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As an undergraduate, I gave up trying to write fiction (my only completed story bore the decidedly unpromising title “Growing Marijuana”) and realized I wanted to write literary criticism instead.Troubled by the cavernous gaps in my reading, I sent a fan letter to James Wood, whom I didn’t know personally but whom I admired deeply, and asked him what he thought an aspiring young critic ought to read.His language pulses with artistic effect: “determined stupor,” “phenomenal baby,” a mind that “congests”—like a nose, or a throat.
Almost every major French, English, Spanish, and Russian novelist is accounted for, as are various Italian, Brazilian, Portuguese, and American writers.
One of the pleasures of reading these essays is to share in Pritchett’s discovery of newly translated writers: Robert Musil, Machado de Assis, and Giovanni Verga, among others.
Surely he had a hand in helping to shape their English-language reputation, just as he was always generously receptive to younger talent.
Pritchett’s review of Mulk Raj Anand’s (1936) gave the Indian novelist “enough happiness to requite me for all the pain and torment that had been wrung out of me by the passion of that book.” Like his near contemporary Virginia Woolf, Pritchett had no formal education.
(“My real delight in reviewing is to say nasty things,” she once told a friend.) As an aspiring young writer in Paris, Pritchett felt he had nothing to say except “I am alive.” Then, one day, he overhead a joke.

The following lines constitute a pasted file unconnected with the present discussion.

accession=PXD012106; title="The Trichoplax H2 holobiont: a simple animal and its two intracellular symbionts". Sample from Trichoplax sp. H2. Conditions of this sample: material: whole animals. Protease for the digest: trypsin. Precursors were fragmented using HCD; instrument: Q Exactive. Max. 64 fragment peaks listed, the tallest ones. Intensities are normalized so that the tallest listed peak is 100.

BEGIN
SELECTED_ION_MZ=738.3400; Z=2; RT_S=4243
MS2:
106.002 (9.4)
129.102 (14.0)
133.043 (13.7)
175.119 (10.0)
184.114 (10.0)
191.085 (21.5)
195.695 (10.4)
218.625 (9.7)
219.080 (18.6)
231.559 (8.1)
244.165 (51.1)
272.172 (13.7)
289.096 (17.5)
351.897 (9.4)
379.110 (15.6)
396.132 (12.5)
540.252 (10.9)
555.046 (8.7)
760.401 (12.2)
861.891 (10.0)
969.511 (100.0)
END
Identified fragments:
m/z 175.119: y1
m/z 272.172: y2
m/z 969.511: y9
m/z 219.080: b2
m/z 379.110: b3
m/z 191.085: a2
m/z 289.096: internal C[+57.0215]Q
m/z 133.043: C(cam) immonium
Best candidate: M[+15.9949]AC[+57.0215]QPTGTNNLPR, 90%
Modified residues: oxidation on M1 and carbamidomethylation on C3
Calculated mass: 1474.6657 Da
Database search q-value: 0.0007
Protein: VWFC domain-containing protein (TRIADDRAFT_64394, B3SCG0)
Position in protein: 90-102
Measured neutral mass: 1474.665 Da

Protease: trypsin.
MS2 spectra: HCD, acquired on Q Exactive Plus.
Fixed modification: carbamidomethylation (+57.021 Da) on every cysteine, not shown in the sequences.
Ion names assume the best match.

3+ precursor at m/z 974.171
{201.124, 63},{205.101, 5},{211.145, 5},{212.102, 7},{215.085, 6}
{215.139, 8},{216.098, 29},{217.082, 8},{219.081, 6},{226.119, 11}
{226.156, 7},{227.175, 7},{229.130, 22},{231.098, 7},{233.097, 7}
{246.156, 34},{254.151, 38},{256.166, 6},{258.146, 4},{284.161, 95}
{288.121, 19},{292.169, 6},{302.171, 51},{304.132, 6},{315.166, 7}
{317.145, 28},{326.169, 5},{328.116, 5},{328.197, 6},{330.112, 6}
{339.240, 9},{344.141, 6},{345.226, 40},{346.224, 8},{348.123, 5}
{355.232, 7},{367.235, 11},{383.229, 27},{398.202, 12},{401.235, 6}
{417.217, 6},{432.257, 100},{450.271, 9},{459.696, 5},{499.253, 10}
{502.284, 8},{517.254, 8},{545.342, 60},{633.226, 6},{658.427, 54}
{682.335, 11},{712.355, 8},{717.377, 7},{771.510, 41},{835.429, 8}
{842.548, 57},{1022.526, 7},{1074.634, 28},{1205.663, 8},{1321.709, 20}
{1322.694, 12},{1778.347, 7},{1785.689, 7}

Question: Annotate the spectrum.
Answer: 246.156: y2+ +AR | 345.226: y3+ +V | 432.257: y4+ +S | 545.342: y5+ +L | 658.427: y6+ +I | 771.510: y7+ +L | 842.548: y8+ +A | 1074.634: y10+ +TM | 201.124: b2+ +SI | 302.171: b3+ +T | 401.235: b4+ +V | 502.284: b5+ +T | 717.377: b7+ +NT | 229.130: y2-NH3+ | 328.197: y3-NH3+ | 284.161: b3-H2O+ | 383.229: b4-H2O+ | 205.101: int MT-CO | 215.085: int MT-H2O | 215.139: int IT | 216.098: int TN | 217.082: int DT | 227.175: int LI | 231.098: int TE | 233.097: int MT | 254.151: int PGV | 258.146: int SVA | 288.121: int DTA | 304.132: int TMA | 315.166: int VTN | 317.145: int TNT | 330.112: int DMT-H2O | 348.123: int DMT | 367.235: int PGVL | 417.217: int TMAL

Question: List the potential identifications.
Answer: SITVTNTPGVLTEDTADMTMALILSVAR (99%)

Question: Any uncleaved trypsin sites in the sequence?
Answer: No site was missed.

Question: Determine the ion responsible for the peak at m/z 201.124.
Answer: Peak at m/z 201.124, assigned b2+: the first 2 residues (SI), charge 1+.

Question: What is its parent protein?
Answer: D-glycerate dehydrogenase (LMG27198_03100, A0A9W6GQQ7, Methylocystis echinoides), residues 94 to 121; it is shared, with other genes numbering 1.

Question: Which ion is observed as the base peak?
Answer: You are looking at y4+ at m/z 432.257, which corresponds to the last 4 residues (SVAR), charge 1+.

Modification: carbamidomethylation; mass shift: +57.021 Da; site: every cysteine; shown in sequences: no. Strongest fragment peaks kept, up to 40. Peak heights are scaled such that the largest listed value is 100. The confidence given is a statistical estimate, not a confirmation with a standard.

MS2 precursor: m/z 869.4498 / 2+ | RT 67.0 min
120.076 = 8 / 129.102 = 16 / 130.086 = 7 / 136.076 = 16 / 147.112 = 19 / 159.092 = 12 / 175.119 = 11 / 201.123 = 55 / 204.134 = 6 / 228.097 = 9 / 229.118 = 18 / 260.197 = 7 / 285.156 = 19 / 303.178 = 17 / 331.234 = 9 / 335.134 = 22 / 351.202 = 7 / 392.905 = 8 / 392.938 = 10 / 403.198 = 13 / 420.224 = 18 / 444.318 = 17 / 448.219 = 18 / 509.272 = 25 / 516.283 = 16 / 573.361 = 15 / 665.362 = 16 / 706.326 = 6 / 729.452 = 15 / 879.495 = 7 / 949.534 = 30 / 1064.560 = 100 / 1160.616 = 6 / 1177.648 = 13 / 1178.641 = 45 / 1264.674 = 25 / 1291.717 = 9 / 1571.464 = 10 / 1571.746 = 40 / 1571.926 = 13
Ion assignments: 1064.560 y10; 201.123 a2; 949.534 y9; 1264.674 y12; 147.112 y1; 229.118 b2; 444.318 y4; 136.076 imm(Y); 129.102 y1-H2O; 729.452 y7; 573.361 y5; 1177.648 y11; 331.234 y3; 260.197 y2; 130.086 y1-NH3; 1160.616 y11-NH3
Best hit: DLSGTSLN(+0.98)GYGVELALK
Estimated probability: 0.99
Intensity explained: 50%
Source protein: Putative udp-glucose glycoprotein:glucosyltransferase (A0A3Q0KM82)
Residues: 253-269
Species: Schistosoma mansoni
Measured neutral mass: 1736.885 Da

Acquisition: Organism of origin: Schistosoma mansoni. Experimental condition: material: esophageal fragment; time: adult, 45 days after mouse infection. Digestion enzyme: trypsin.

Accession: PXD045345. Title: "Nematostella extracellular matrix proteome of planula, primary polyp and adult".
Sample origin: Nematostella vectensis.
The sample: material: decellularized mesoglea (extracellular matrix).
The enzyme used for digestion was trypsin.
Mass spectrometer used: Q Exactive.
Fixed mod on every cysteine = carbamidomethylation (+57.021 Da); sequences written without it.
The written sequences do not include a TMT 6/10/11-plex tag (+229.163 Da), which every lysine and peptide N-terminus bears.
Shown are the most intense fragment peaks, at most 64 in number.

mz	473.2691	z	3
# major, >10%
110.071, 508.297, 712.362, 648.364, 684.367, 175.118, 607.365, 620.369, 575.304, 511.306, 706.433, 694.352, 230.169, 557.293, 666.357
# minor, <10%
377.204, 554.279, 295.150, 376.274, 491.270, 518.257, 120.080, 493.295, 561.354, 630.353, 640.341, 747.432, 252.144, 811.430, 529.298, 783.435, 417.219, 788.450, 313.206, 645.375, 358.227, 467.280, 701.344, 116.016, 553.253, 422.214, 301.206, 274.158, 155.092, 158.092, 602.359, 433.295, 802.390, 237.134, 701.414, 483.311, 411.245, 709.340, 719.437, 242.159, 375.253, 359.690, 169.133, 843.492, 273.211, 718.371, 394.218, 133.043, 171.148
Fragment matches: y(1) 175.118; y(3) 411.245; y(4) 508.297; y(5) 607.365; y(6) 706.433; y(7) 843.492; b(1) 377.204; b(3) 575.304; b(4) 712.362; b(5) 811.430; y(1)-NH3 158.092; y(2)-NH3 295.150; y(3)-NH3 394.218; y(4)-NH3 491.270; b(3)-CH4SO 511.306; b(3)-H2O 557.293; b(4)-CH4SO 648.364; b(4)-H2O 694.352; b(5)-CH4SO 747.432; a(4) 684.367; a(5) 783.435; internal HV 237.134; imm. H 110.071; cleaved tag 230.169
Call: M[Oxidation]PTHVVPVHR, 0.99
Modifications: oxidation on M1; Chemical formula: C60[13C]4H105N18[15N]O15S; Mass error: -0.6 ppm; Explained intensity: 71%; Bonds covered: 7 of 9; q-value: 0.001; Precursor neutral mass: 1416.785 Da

He noted it down and submitted to a contest in a newspaper.In Russian literature, characters were allowed to inhabit their private silences, their anonymous days.Chekhov, for instance, “caught people in their solitude …Why was I born, get me out of this, let me live on less and less, get me to the grave, the womb, the last door, dragging this ludicrous, feeble, windy broken old bag of pipes with me.This was not just a radical departure from the standard Beckett criticism I was then reading (which usually went something like, “One of the constitutive elements of the text is its enumeration of the instruments deployed to escape signification”).It was a sweeping redescription of Beckett’s entire literary endeavor.In a single paragraph, without analyzing or interpreting or even commenting on the novels, Pritchett had somehow managed to capture their essence.The same can be said of certain literary critics and theorists, many of whom are eager to serve as watchful judges, sternly banging their gavels.Pritchett, on the other hand, wrote metaphorically, imaginatively, about the writers under review—almost as if they were characters themselves.His literary essays were once cherished by writers on both sides of the Atlantic, including Edmund Wilson, Elizabeth Hardwick, and Anthony Burgess.Susan Sontag discovered Pritchett’s reviews when she was a graduate student at Harvard, and later described the encounter as “a revelation”: “I didn’t know you could write about literature in such a way, that you could be lyrical and precise and not carry a huge burden of judgment.” Gore Vidal called Pritchett “our greatest English-language critic.” Theamounts to a history of literature, not by design but by gradual accumulation: there are 203 essays in total, ranging from Cervantes, Rabelais, and Richardson to Borges, Rushdie, and Nabokov.